(I mean… They may have supplied workstations & servers to oil companies that were used in…uh…operations in…uh…less than friendly fossil fuel extraction zones. Or something similar, and that would count against my assertion, IMO.)
NOTE: euphemisms in this post are for sarcastic effect.
Parler also claimed Amazon had committed breach of contract by shutting it down within hours of complaints being made, rather than giving it 30 days to tackle the posts Amazon had a problem with. Judge Rothstein noted that AWS’s terms and conditions allow for termination “immediately upon notice,” which obviates Parler’s claim.
The whole thing is interesting not just because AWS had a set of not-unreasonable rules about content that Parler couldn’t adhere to, but Parler’s whole claim, their whole reason for being was that they weren’t going to apply the kind of moderation required by their underpinning web services - their existence was based on a promise they could never make good on.
AWS’s TOS had some language about forbidding the incitement of violence that Parler had pretty clearly - and publicly, thanks to the assault on the Capitol - violated. AWS argument, which they laid out quite neatly in a few pages, was that Parler violated their TOS, AWS previously (before the Capitol assault) brought up the issue with them and gave them time to remedy the situation and Parler not only did not do so, but made no effort and had no plan to enact any sort of remedy. It didn’t really leave a lot of room for argument.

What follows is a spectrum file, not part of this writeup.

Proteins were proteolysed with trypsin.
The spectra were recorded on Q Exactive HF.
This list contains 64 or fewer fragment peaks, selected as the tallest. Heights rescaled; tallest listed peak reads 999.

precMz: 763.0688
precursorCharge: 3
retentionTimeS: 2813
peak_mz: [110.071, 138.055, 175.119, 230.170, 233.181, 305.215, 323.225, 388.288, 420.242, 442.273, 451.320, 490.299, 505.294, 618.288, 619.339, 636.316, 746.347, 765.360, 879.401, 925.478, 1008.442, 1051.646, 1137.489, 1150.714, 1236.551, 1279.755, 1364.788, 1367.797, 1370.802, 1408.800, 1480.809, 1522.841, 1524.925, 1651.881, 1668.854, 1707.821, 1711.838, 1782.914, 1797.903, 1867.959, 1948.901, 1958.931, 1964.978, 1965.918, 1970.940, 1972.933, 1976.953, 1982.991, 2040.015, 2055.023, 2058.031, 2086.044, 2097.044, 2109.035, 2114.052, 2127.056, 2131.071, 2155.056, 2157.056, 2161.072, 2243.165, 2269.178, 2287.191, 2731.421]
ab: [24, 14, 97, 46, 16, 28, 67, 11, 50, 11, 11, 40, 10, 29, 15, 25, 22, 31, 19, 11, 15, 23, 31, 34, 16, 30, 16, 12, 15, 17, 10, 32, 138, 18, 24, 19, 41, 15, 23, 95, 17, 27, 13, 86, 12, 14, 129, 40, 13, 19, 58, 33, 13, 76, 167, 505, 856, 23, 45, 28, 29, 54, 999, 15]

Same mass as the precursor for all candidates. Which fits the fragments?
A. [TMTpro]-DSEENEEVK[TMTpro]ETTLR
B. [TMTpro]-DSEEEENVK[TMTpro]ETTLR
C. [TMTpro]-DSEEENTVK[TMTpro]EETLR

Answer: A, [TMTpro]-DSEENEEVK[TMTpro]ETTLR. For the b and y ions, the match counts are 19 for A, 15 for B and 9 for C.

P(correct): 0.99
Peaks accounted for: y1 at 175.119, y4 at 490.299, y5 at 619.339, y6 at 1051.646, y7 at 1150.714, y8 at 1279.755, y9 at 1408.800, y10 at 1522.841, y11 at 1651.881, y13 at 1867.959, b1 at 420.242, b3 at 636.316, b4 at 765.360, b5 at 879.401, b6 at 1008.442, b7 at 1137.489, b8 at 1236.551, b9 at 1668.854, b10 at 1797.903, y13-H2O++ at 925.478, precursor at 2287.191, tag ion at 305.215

I feel like we’re getting an extended replay of the whole “deplorables” thing again. I.e.:
Hillary: “Boy those white supremacists and neo-Nazis sure are a bunch of deplorables!”
Trumpers: “How dare you call us deplorable!”
The Rest of Us: “Wait, so you’re calling yourselves Nazis?”
That was sort of the point of the judge’s remark. It’s to highlight that contrary to Parler’s public witterings about people’s free speech being impinged, Parler didn’t raise any 1st Amendment issues in their motion - because of course they and their lawyers know perfectly well that it is not relevant.